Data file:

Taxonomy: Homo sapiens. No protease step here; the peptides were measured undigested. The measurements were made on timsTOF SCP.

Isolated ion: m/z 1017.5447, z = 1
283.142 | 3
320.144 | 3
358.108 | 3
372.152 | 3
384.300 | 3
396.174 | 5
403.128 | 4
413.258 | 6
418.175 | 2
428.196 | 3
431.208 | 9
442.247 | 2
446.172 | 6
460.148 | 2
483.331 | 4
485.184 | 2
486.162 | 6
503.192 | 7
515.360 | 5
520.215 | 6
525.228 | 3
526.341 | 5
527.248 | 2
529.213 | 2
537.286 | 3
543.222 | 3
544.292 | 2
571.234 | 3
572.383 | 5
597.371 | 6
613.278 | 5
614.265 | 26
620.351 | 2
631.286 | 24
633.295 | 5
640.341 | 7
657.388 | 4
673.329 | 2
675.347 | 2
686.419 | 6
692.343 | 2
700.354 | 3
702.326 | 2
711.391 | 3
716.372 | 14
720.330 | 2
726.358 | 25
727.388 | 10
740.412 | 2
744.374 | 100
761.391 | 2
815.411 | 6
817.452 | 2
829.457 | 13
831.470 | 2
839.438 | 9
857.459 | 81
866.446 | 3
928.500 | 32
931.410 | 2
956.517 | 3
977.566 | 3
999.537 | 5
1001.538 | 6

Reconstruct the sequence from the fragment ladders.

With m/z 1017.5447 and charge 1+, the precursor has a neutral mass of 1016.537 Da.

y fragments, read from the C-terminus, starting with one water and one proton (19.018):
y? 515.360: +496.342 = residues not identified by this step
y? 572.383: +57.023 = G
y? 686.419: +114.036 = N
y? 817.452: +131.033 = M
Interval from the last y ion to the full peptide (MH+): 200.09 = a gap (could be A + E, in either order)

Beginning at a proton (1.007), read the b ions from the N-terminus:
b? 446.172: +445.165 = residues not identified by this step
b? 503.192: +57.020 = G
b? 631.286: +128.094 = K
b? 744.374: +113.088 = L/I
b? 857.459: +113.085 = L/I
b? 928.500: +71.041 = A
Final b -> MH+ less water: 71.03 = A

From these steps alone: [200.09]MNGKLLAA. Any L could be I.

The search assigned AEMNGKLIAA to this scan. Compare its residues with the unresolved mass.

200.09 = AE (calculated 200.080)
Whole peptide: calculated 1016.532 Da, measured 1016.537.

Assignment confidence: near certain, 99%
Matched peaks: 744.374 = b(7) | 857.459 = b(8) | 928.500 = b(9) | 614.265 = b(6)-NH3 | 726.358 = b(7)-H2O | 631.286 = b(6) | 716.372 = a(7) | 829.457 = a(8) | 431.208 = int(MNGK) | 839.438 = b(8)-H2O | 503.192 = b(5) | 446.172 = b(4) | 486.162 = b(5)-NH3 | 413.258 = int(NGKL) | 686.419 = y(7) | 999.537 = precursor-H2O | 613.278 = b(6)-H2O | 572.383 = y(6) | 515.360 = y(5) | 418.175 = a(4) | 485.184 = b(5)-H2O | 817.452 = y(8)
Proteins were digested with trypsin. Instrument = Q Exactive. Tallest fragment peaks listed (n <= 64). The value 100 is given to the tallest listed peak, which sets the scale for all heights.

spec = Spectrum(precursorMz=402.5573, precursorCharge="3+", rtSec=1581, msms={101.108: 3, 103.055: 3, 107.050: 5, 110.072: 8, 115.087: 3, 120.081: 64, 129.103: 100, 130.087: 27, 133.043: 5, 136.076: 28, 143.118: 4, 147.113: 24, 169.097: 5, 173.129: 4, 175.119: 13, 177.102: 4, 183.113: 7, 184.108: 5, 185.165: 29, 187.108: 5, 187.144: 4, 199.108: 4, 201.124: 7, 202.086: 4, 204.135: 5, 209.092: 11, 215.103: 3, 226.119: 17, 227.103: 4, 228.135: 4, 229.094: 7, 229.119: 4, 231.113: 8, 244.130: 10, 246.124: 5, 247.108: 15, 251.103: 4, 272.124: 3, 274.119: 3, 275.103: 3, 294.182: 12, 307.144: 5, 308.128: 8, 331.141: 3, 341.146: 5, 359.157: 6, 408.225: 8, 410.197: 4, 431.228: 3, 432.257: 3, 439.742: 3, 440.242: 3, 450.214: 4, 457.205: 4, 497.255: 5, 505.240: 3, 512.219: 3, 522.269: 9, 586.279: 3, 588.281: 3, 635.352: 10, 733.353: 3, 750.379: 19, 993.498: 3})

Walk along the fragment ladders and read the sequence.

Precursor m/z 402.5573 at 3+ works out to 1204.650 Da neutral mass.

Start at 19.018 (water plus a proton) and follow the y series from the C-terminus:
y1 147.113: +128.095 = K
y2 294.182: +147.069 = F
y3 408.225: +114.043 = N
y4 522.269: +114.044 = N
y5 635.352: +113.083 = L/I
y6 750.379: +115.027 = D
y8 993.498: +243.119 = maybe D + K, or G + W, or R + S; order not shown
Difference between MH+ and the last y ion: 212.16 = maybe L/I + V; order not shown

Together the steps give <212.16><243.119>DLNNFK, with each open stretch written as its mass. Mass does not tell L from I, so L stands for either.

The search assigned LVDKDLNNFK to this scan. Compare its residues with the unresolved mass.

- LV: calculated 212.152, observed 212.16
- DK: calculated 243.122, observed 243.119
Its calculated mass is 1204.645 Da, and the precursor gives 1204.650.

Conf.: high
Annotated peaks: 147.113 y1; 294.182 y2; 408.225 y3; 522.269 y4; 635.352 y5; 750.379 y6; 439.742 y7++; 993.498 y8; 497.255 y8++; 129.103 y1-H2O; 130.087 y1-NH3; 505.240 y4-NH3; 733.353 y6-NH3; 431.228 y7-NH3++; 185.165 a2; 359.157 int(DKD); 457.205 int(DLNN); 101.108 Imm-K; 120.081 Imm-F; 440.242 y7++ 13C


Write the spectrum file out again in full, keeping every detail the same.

Taxonomy: Homo sapiens. No protease step here; the peptides were measured undigested. The measurements were made on timsTOF SCP.

Isolated ion: m/z 1017.5447, z = 1
283.142 | 3
320.144 | 3
358.108 | 3
372.152 | 3
384.300 | 3
396.174 | 5
403.128 | 4
413.258 | 6
418.175 | 2
428.196 | 3
431.208 | 9
442.247 | 2
446.172 | 6
460.148 | 2
483.331 | 4
485.184 | 2
486.162 | 6
503.192 | 7
515.360 | 5
520.215 | 6
525.228 | 3
526.341 | 5
527.248 | 2
529.213 | 2
537.286 | 3
543.222 | 3
544.292 | 2
571.234 | 3
572.383 | 5
597.371 | 6
613.278 | 5
614.265 | 26
620.351 | 2
631.286 | 24
633.295 | 5
640.341 | 7
657.388 | 4
673.329 | 2
675.347 | 2
686.419 | 6
692.343 | 2
700.354 | 3
702.326 | 2
711.391 | 3
716.372 | 14
720.330 | 2
726.358 | 25
727.388 | 10
740.412 | 2
744.374 | 100
761.391 | 2
815.411 | 6
817.452 | 2
829.457 | 13
831.470 | 2
839.438 | 9
857.459 | 81
866.446 | 3
928.500 | 32
931.410 | 2
956.517 | 3
977.566 | 3
999.537 | 5
1001.538 | 6

Reconstruct the sequence from the fragment ladders.

With m/z 1017.5447 and charge 1+, the precursor has a neutral mass of 1016.537 Da.

y fragments, read from the C-terminus, starting with one water and one proton (19.018):
y? 515.360: +496.342 = residues not identified by this step
y? 572.383: +57.023 = G
y? 686.419: +114.036 = N
y? 817.452: +131.033 = M
Interval from the last y ion to the full peptide (MH+): 200.09 = a gap (could be A + E, in either order)

Beginning at a proton (1.007), read the b ions from the N-terminus:
b? 446.172: +445.165 = residues not identified by this step
b? 503.192: +57.020 = G
b? 631.286: +128.094 = K
b? 744.374: +113.088 = L/I
b? 857.459: +113.085 = L/I
b? 928.500: +71.041 = A
Final b -> MH+ less water: 71.03 = A

From these steps alone: [200.09]MNGKLLAA. Any L could be I.

The search assigned AEMNGKLIAA to this scan. Compare its residues with the unresolved mass.

200.09 = AE (calculated 200.080)
Whole peptide: calculated 1016.532 Da, measured 1016.537.

Assignment confidence: near certain, 99%
Matched peaks: 744.374 = b(7) | 857.459 = b(8) | 928.500 = b(9) | 614.265 = b(6)-NH3 | 726.358 = b(7)-H2O | 631.286 = b(6) | 716.372 = a(7) | 829.457 = a(8) | 431.208 = int(MNGK) | 839.438 = b(8)-H2O | 503.192 = b(5) | 446.172 = b(4) | 486.162 = b(5)-NH3 | 413.258 = int(NGKL) | 686.419 = y(7) | 999.537 = precursor-H2O | 613.278 = b(6)-H2O | 572.383 = y(6) | 515.360 = y(5) | 418.175 = a(4) | 485.184 = b(5)-H2O | 817.452 = y(8)
Proteins were digested with trypsin. Instrument = Q Exactive. Tallest fragment peaks listed (n <= 64). The value 100 is given to the tallest listed peak, which sets the scale for all heights.

spec = Spectrum(precursorMz=402.5573, precursorCharge="3+", rtSec=1581, msms={101.108: 3, 103.055: 3, 107.050: 5, 110.072: 8, 115.087: 3, 120.081: 64, 129.103: 100, 130.087: 27, 133.043: 5, 136.076: 28, 143.118: 4, 147.113: 24, 169.097: 5, 173.129: 4, 175.119: 13, 177.102: 4, 183.113: 7, 184.108: 5, 185.165: 29, 187.108: 5, 187.144: 4, 199.108: 4, 201.124: 7, 202.086: 4, 204.135: 5, 209.092: 11, 215.103: 3, 226.119: 17, 227.103: 4, 228.135: 4, 229.094: 7, 229.119: 4, 231.113: 8, 244.130: 10, 246.124: 5, 247.108: 15, 251.103: 4, 272.124: 3, 274.119: 3, 275.103: 3, 294.182: 12, 307.144: 5, 308.128: 8, 331.141: 3, 341.146: 5, 359.157: 6, 408.225: 8, 410.197: 4, 431.228: 3, 432.257: 3, 439.742: 3, 440.242: 3, 450.214: 4, 457.205: 4, 497.255: 5, 505.240: 3, 512.219: 3, 522.269: 9, 586.279: 3, 588.281: 3, 635.352: 10, 733.353: 3, 750.379: 19, 993.498: 3})

Walk along the fragment ladders and read the sequence.

Precursor m/z 402.5573 at 3+ works out to 1204.650 Da neutral mass.

Start at 19.018 (water plus a proton) and follow the y series from the C-terminus:
y1 147.113: +128.095 = K
y2 294.182: +147.069 = F
y3 408.225: +114.043 = N
y4 522.269: +114.044 = N
y5 635.352: +113.083 = L/I
y6 750.379: +115.027 = D
y8 993.498: +243.119 = maybe D + K, or G + W, or R + S; order not shown
Difference between MH+ and the last y ion: 212.16 = maybe L/I + V; order not shown

Together the steps give <212.16><243.119>DLNNFK, with each open stretch written as its mass. Mass does not tell L from I, so L stands for either.

The search assigned LVDKDLNNFK to this scan. Compare its residues with the unresolved mass.

- LV: calculated 212.152, observed 212.16
- DK: calculated 243.122, observed 243.119
Its calculated mass is 1204.645 Da, and the precursor gives 1204.650.

Conf.: high
Annotated peaks: 147.113 y1; 294.182 y2; 408.225 y3; 522.269 y4; 635.352 y5; 750.379 y6; 439.742 y7++; 993.498 y8; 497.255 y8++; 129.103 y1-H2O; 130.087 y1-NH3; 505.240 y4-NH3; 733.353 y6-NH3; 431.228 y7-NH3++; 185.165 a2; 359.157 int(DKD); 457.205 int(DLNN); 101.108 Imm-K; 120.081 Imm-F; 440.242 y7++ 13C